The Apple iPad keyboard offers a reasonably good touch-typing experience — if the tablet is resting on your lap or on a tablet at a 45 degree angle. But try entering text while you’re holding the tablet and you’ll be stuck trying to stretch your thumbs across the screen as if it were an enormous iPhone.

Microsoft Research is looking at another method for entering text on tablets. They’ve slapped together a tablet prototype with a full QWERTY keyboard placed on the back of the device. That way you can hold the tablet with both hands to look at the screen, and reach your fingers around the back to type.

After using the “RearType” system for about an hour, test subjects were able to type at about 15 words per minute. That’s pretty lousy by real-world standards, but it sounds like it’s something you could get used to over time. After all, touch typists don’t have to look down at the keyboard to enter text on a standard PC. Once you know where the keys are on the back of a tablet, there’s no reason you should have to see them to accurately enter text either.

The benefit of a RearType style system over a virtual on-screen keyboard is that you get tactile feedback as you type. On the other hand, it adds bulk to a tablet and it looks kind of ridiculous — although to be fair, we’re only looking at a prototype built for testing purposes here.

Still, if this kind of thing catches on, maybe people will stop complaining that Augen placed the Home, Menu, Back, and Search buttons for the GenTouch78 Android tablet on the back of the unit.

via ZDNet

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11 replies on “Tablets of the future may have physical keyboards — on the back”

  1. This marriage of a backside keyboard seemed cool at first to me, then I thought about it, and now I hate it.

    To me, one of the things that tablets have going for them is that they have (with a few exceptions) a entirely software configurable interface. More than most computers the way the user interacts with the device changes based on the task at hand. I think a dedicated keyboard detracts from that.

    Additionally, most of the tablets have bluetooth. USE IT. Here’s a concept: Build a tablet binder type case with a optional bluetooth mobile keyboard in it for those who feel the need to do text entry. Then you don’t add bulk to a device that SHOULD be trying to strike the optimal balance between usability, size, and weight. Also you don’t permanently tether the tablet to a mode of entry that may cause as many issues as it purports to solve (back clicking when you set the device down, etc), and doesn’t force users to learn an entirely new memory reflex system to put words onto an electronic page, for all the times that you DON’T NEED THE KEYBOARD.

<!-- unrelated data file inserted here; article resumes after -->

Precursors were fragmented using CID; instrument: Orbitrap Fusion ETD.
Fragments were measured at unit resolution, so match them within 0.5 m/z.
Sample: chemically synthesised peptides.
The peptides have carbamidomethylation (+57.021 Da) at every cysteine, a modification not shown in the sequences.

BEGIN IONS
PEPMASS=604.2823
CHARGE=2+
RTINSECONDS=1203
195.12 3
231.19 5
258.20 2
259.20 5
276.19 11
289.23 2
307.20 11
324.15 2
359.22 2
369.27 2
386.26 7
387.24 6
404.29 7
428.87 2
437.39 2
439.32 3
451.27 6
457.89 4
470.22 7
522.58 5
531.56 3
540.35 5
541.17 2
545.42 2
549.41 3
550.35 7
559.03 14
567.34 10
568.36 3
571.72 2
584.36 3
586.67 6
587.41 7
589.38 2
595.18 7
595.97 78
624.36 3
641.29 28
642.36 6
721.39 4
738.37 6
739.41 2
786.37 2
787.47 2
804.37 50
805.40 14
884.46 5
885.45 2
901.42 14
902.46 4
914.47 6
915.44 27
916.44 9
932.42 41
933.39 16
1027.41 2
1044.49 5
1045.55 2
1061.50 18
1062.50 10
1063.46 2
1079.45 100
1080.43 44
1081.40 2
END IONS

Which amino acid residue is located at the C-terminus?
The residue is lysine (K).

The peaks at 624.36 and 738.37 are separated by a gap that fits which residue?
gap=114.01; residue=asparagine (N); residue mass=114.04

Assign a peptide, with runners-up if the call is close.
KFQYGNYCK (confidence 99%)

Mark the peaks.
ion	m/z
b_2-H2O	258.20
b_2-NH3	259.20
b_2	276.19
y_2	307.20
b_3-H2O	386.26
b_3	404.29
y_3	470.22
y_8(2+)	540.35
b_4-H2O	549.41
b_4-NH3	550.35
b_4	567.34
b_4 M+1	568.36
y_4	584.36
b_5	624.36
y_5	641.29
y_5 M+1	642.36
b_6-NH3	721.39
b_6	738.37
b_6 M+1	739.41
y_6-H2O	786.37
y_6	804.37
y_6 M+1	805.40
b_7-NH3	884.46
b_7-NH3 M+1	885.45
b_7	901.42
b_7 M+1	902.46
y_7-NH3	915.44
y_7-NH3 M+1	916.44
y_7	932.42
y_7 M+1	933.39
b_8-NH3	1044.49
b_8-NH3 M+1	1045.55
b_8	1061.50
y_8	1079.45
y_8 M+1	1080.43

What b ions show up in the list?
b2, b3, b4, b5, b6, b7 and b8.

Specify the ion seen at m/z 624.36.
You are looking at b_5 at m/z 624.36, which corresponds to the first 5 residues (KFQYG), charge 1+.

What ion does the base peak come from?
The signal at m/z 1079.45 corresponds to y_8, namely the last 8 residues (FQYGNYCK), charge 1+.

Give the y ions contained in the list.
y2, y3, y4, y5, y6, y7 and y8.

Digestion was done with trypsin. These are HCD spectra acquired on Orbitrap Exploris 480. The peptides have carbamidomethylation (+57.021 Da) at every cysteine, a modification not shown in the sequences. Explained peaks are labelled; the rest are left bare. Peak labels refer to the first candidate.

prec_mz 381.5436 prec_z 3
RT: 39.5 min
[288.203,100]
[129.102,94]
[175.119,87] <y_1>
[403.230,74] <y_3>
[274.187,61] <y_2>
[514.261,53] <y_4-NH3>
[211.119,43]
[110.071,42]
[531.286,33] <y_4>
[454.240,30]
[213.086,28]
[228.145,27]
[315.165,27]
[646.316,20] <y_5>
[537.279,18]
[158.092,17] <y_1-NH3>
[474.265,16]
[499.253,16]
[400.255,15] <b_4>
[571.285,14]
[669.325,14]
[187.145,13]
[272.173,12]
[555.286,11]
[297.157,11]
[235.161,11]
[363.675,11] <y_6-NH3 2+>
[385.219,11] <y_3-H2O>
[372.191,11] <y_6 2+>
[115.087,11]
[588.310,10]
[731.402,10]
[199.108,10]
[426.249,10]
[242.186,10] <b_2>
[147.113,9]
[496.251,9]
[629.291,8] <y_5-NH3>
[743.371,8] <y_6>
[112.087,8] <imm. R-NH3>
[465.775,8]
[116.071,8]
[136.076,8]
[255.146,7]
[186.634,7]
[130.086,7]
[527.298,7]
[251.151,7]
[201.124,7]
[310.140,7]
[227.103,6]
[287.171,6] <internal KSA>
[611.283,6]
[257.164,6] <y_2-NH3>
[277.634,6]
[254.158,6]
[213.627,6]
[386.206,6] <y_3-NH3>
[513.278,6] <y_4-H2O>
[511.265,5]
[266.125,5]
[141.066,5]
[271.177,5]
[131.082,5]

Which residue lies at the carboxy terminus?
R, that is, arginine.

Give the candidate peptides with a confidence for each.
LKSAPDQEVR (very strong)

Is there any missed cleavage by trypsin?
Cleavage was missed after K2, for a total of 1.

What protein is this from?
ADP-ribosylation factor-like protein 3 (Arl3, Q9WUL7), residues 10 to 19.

Honestly if you need a permanently attached keyboard, buy a convertible tablet PC. If you need a media consumption device with a larger screen and (hopefully someday they’ll start adding this) more computational and graphics power than a smart phone, get a tablet.

  2. I think, I would rather not use a tablet then to use that!

    And, I would say most people would feel the same. “Oh nice for some people, but not for me.” they would say while they grimiced. You can be taught to use to all sorts of things, but convincing poeople they ‘should learn’ the above seems impossible.

  3. Why not a chordic keyboard? Only 10 keys total, and it also allows for one handed use. It also doesn’t take long to learn, and can be as quick, or quicker than QWERTY

  4. It is all about getting used to. But what about complications? For example, if you leave it to rest on the desk or while carring it in your bag? Unmeant clicks could spoil everything actually.

  5. Somehow it reminds me of an old Linux tablet, I think it was called Noah, sorry I cant remenber any more details.

  6. If you stay with these type of tablet stories, you’ll catch my ear for sure. I find the whole segment somewhat comical and this story/concept simply feeds that amusement.

  7. “Tactical feedback” makes me think of someone setting up a breaching charge to jailbreak their tablet. Fire in the hole!

    (I know you meant tactile)

  8. “The Apple iPad keyboard offers a reasonably good touch-typing experience…”

    Do you mean touchscreen typing? Following the actual definition of “touch typing”, no slate or tablet ever made has edged remotely close to a reasonably good touch-typing experience.

    I like the direction of this research. I’ve actually seen similar and related projects before, but there’s that whole NDA thing. Off-screen input devices always add value to the usability of a device, especially those with touchscreens. Having the display of a device double as its input source is awfully dumb from a user interface perspective. Until we get past this current generation of rigid screens (we will), adjustments like this will have to do.

  9. There goes the hunt-and-peck’ers! But seriously, I can see this being a real problem for folks with disabilities. The whole purpose of a tablet is ease of use, point and click. Putting any of the keys on the back side, not to mention splitting them up, just creates a giant bottleneck.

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